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Jacob Abrams et al. v. United States is the landmark Supreme Court case in the definition of free speech. Although the 1918 conviction of four Russian Jewish anarchists―for distributing leaflets protesting America's intervention in the Russian revolution―was upheld, Justice Oliver Wendell Holmes's dissenting opinion (with Justice Louis Brandeis) concerning "clear and present danger" has proved the touchstone of almost all subsequent First Amendment theory and litigation.In Fighting Faiths, Richard Polenberg explores the causes and characters of this dramatic episode in American history. He traces the Jewish immigrant experience, the lives of the convicted anarchists before and after the trials, the careers of the major players in the court cases―men such as Holmes, defense attorney Harry Weinberger, Southern Judge Henry DeLamar Clayton, Jr., and the young J. Edgar Hoover―and the effects of this important case on present-day First Amendment rights.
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Richard Polenberg is Marie Underhill Noll Professor of History Emeritus at Cornell University. He is the author of Hear My Sad Story: The True Tales That Inspired "Stagolee," "John Henry," and Other Traditional American Folk Songs and Fighting Faiths: The Abrams Case, The Supreme Court, and Free Speech, and is the editor of In the Matter of J. Robert Oppenheimer: The Security Clearance Hearing, all from Cornell.From Publishers Weekly:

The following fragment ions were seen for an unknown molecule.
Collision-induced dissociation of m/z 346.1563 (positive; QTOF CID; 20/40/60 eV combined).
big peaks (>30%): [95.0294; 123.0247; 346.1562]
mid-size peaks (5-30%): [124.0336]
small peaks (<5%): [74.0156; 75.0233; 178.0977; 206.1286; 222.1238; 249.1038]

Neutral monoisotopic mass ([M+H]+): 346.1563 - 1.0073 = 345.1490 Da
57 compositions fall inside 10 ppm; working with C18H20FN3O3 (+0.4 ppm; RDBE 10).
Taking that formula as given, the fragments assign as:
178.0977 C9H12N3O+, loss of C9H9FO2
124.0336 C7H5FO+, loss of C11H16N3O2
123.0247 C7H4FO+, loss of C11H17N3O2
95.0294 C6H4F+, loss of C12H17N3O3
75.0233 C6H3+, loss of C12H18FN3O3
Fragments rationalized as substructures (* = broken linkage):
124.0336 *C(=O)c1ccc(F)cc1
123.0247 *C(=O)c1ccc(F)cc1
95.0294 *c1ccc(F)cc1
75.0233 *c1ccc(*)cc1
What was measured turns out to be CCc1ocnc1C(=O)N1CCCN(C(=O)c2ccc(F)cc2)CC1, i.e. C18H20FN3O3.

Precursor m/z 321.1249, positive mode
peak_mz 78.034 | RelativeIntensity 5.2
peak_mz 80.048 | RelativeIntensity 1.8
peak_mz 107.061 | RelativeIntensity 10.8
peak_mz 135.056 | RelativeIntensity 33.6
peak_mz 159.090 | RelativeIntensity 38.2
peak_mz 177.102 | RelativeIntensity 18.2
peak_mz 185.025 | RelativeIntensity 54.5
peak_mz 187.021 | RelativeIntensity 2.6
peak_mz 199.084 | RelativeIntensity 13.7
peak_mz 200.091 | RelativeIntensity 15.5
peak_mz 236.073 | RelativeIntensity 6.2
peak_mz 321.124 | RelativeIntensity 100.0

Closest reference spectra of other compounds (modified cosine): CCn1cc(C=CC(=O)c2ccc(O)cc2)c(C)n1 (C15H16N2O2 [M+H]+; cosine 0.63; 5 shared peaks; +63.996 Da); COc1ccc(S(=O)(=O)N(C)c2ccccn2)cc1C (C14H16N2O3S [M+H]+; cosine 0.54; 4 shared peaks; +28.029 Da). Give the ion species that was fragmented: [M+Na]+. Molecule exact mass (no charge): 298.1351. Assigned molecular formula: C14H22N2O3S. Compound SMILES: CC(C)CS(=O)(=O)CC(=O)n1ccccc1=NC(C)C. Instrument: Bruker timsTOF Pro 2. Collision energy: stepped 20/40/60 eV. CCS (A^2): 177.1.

When it reached the Supreme Court in 1919, the case of Jacob Abrams and four other Russian-Jewish immigrant anarchists who were convicted and eventually deported in 1921 became a precedent-setting test of the First Amendment. In an impressively researched and comprehensive summary of this extraordinarily complex case, Polenberg, author of One Nation Divisible, focuses on the Supreme Court's "clear and present danger" criterion determining limits of free speech, and the reasoning behind the dissents of Justices Holmes and Brandeis, which continued to influence the extent of freedom of expression until the 1969 adoption of the broader "likeness to incite" lawless-action interpretation of the First Amendment. The author recalls the motives that led the individual immigrants to espouse anarchism and what they suffered for their beliefs. He also compares U.S. surveillance, headed by the young J. Edgar Hoover, and prison conditions with the violent confrontations and more brutal treatment to which anarchists were subjected in Russia at the hands of the Cheka (and later PGU) secret police, which disillusioned even such staunch American radicals as Emma Goldman and Alexander Berkman. However, he notes, both governments favored deportation of anarchists. Photos not seen by PW.
Copyright 1987 Reed Business Information, Inc.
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Book Description Viking Adult, 1987. Hardcover. Condition: New. Never used!. Seller Inventory # P110670813737
Book Description Viking Adult, 1987. Hardcover. Condition: New. Brand New!. Seller Inventory # VIB0670813737
Book Description Viking Adult, 1987. Hardcover. Condition: New. Seller Inventory # DADAX0670813737